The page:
Sometimes I can’t stand it any longer and I run out onto the main highway, which I reach via a narrow, unpaved road. I stand there and I look. I look at the German houses: proper, big houses made of stone, marvelling at them as if they were palaces. The Germans have white curtains at the windows and behind the window panes there are leathery green plants in plant pots. I look longingly at the sugary foreign cakes in the window of the baker’s, where my mother buys dark German bread when we’ve got the money, bread that tastes quite different from the airy white American bread. I look at the German faces, their glasses, their hair, their bags, their umbrellas, their hats. What most surprises me is the fact there are also German children. They draw squares with chalk on the pavement and jump from square to square. Greedily I listen in to the foreign language, to the different, incomprehensible sounds that I guess are the key to the German world – the world of taps and electricity.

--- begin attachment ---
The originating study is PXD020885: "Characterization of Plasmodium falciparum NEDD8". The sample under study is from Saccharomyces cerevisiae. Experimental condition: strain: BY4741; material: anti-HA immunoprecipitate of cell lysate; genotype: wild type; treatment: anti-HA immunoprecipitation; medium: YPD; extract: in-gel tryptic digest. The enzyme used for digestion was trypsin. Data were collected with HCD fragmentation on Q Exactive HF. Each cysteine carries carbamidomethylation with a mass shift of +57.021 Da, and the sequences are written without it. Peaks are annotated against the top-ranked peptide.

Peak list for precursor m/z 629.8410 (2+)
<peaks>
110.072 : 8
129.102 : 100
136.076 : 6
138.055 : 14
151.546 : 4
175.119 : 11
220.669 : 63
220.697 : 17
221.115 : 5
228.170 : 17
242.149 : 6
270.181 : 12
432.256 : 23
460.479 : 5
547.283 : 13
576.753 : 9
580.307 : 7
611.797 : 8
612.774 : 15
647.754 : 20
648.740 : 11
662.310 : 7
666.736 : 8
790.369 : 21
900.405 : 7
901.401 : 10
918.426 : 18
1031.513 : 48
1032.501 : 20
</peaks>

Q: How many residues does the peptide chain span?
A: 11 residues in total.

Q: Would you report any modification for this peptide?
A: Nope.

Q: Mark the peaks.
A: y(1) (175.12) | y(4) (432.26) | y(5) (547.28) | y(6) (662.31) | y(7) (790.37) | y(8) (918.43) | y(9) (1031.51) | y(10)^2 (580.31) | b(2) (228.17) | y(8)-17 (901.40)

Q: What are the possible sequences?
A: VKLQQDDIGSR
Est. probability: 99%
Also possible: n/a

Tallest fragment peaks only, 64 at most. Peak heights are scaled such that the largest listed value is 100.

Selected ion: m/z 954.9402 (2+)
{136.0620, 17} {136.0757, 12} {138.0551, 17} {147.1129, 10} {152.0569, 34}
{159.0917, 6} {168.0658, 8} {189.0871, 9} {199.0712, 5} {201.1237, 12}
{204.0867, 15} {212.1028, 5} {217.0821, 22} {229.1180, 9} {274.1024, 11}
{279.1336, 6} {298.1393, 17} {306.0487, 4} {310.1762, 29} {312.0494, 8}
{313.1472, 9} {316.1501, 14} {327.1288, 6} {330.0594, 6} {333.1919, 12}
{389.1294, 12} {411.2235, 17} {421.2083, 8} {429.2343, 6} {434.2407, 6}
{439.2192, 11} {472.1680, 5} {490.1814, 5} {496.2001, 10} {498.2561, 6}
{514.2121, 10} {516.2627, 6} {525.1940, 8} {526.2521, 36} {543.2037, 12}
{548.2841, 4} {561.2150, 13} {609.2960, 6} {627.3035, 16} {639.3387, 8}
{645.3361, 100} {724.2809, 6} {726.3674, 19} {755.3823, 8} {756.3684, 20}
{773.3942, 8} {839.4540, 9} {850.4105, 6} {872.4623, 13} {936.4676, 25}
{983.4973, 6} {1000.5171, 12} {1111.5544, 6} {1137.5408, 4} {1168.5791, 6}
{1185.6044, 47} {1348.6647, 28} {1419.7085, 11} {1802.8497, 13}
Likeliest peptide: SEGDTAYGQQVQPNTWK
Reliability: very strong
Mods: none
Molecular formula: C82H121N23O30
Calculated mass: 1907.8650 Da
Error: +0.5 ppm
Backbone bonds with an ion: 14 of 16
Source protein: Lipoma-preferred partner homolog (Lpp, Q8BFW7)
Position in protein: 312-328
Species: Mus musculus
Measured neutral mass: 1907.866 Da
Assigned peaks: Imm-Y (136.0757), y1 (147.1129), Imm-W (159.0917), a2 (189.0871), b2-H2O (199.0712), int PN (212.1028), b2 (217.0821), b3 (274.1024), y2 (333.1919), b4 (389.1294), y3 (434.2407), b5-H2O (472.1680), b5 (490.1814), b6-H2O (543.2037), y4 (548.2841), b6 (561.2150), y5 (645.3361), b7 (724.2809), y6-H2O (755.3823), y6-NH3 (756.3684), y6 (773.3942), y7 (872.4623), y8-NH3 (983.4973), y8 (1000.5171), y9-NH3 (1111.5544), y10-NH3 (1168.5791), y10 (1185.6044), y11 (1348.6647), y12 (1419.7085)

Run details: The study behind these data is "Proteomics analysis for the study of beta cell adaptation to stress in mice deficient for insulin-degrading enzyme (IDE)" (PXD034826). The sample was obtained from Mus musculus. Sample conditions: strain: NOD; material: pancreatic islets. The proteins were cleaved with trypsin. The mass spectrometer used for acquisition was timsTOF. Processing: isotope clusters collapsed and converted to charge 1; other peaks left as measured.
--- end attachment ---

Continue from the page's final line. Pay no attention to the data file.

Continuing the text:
Usually I pay a high price for my outings. When my mother catches me on one of my adventures, which she usually does, I get ten strokes of the strap on my bare bottom. It’s a deal between her and me. I’ve got the choice between pain and abstinence. My mother doesn’t tell me off, she’s not angry, she’s just carrying out her part of the deal. I’ve opted for the pain and I get it. The strokes of the strap burn like fire, but even though I may have screamed the place down as a baby, I’ve learned in the meantime to play dead. I never give as much as one twitch or gasp of pain. I never show my mother that her punishment has got to me, that she can hurt me.